I used to work as a secretary in a large office, and part of my job – since everyone in the office had a candy bowl – was to go to Costco and get hard candy in bulk. It was an assortment of anonymous, generic candy: peppermints, butterscotch, those disappointing gel-filled strawberries whose wrappers were actually the best part of the experience (they say you eat with your eyes first, anyway.)
I think the actual bag weighed twenty pounds. It was the size of a bag of dog food. I used to heft it up into the cart. The brand on the bag was “Sugar Time,” which I thought was the perfect name.
If anyone had ever accosted me in the parking lot, I would’ve said, “It’s Sugar Time,” swung that bag at them, and knocked them out cold. Naturally, they’d be wearing a striped shirt and a mask…
Anyway, I think about that big bag of candy every year about this time, because on top of the normal school supplies, the clothes, and other stuff I buy my kids for school, I also have to buy:
10 icing tubes (if my son can’t swallow, the sugar still gets in his bloodstream through the gums)
3 bags of Starbursts (for plain old low blood sugar)
2 boxes of Chewy Granola Bars (in case it’s a long way till the next meal)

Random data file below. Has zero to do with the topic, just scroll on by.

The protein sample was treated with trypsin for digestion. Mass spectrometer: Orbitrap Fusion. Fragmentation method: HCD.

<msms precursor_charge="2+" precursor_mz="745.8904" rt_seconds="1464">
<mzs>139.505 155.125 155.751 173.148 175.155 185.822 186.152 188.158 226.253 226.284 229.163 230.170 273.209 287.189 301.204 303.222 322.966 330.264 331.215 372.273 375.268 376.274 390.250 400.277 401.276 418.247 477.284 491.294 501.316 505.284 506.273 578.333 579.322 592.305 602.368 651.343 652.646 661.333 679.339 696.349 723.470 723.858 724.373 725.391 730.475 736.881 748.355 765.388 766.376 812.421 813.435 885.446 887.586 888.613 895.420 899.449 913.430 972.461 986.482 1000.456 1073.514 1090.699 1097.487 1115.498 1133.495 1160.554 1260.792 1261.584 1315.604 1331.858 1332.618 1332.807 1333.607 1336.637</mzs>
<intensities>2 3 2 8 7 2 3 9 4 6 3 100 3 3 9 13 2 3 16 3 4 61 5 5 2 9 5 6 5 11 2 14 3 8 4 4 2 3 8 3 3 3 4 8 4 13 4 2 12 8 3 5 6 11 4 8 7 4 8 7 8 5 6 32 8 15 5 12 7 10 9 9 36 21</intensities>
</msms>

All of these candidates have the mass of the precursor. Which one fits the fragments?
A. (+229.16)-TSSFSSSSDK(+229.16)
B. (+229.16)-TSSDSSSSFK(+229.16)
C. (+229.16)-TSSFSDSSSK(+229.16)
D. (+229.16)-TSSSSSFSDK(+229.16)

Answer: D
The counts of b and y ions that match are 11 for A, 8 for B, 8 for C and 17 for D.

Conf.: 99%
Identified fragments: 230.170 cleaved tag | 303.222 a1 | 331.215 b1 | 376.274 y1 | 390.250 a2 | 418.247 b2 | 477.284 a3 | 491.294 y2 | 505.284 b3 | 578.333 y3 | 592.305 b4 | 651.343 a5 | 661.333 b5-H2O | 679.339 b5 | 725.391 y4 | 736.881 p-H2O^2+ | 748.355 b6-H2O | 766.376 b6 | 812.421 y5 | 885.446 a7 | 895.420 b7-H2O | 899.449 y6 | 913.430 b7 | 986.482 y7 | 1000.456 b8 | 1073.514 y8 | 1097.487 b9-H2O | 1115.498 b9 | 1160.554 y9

2 packs of juice boxes (yuck).
10 pocket folders of the same color, labeled
Snack-sized zip lock bags
and then I have to go to the T1D Mod Squad site and print out almost all of these things for my student who has Type 1 Diabetes. (T1D Mod Squad has all kinds of resources including this very user-friendly breakdown of ADA regulations, 504 info, travel/TSA links – anything you can imagine.)
Then I put all of that stuff together in 10 packages and distribute them to all of my son’s teachers, the library, and school secretary. (This is not all we do to prepare for the year, there’s a bunch of other forms, medications, diabetes-specific supplies, etc.)
We’re lucky most of the staff remembers the drill from year to year. They’re great with my son, as they are with the many other students who have health issues. (Thanks, school! XO)
Still, I dread sugar time. It’s a reminder that my kid can’t just go out for recess and run around without someone looking out for him. It means his teachers won’t immediately know if he’s just being a goofball (he’s my son, after all) or if his blood sugar is low – or high – diabetes is weird like that.
I know I need to let go, relax, and hope for the best. It gets easier when you know what to expect. Every year, my son gives a short presentation to his class. He’s good at explaining Type 1 and patient with answering questions. I am actually relieved and proud that he’s bright and kindhearted enough to handle most of the diabetes-related social issues that come his way.
But, make no mistake: if anyone decides they’re going to cross my kid this year – It’s Sugar Time!
Psst! – If you want to support a great cause, T1D Mod Squad is a 501(c)3 non-profit that helps families living with T1D and advocates for health care and other important issues.